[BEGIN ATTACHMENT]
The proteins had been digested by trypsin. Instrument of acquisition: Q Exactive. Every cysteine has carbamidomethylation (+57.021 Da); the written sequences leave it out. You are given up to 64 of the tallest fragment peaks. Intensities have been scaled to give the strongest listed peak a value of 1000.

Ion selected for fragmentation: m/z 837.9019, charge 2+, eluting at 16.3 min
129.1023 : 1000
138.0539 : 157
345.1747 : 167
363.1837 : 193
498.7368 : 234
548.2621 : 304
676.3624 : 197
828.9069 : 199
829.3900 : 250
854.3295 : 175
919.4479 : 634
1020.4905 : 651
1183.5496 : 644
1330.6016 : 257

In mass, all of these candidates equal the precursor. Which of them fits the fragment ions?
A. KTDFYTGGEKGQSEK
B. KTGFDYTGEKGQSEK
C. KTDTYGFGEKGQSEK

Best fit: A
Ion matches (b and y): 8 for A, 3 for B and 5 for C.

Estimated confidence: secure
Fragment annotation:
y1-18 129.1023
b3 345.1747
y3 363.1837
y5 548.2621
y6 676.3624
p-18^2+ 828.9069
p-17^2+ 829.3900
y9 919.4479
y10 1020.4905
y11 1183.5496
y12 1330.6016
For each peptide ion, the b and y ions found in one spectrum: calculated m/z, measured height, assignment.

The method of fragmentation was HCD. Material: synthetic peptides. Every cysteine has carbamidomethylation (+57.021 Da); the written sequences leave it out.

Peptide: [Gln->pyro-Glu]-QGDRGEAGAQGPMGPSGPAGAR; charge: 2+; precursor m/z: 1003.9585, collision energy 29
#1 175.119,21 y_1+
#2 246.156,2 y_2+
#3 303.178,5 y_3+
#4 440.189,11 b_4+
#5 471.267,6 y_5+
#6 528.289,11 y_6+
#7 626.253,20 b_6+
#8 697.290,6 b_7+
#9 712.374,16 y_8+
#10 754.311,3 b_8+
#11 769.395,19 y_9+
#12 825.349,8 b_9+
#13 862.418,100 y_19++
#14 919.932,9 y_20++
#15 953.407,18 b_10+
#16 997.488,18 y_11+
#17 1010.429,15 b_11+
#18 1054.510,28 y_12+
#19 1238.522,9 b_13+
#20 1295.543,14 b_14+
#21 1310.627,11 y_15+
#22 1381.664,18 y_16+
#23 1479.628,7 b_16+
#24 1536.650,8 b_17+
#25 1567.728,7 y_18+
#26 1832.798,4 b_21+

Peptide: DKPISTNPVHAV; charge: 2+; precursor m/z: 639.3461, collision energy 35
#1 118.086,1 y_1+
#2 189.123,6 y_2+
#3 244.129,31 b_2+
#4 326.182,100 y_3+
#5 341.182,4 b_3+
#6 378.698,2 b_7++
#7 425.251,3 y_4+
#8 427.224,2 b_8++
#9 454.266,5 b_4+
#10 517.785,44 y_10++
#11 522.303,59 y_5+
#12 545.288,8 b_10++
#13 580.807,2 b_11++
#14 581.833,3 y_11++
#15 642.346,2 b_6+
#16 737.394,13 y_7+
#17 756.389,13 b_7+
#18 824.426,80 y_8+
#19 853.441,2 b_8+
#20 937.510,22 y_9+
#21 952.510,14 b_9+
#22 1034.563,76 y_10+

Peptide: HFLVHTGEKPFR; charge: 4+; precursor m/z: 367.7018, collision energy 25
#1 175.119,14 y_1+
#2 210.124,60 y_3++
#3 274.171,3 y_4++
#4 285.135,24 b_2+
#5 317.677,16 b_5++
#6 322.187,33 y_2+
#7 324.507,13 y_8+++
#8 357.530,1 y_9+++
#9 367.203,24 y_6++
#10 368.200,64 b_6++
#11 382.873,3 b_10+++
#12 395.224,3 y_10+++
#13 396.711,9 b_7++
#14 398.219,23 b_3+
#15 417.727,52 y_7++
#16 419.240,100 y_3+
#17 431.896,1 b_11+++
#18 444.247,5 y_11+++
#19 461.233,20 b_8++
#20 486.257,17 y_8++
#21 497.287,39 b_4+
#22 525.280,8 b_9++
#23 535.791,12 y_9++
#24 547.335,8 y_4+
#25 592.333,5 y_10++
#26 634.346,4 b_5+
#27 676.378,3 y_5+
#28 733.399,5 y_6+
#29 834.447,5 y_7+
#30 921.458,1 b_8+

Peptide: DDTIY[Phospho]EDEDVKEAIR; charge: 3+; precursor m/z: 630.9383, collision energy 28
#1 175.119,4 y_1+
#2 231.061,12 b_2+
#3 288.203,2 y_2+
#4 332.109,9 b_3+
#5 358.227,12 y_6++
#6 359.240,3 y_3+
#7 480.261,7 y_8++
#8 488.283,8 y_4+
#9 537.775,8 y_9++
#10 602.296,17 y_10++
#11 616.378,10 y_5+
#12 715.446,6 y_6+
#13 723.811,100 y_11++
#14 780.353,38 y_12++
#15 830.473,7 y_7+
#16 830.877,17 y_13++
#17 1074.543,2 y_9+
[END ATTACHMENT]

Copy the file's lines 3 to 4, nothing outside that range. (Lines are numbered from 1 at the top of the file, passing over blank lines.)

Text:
129.1023 : 1000
138.0539 : 157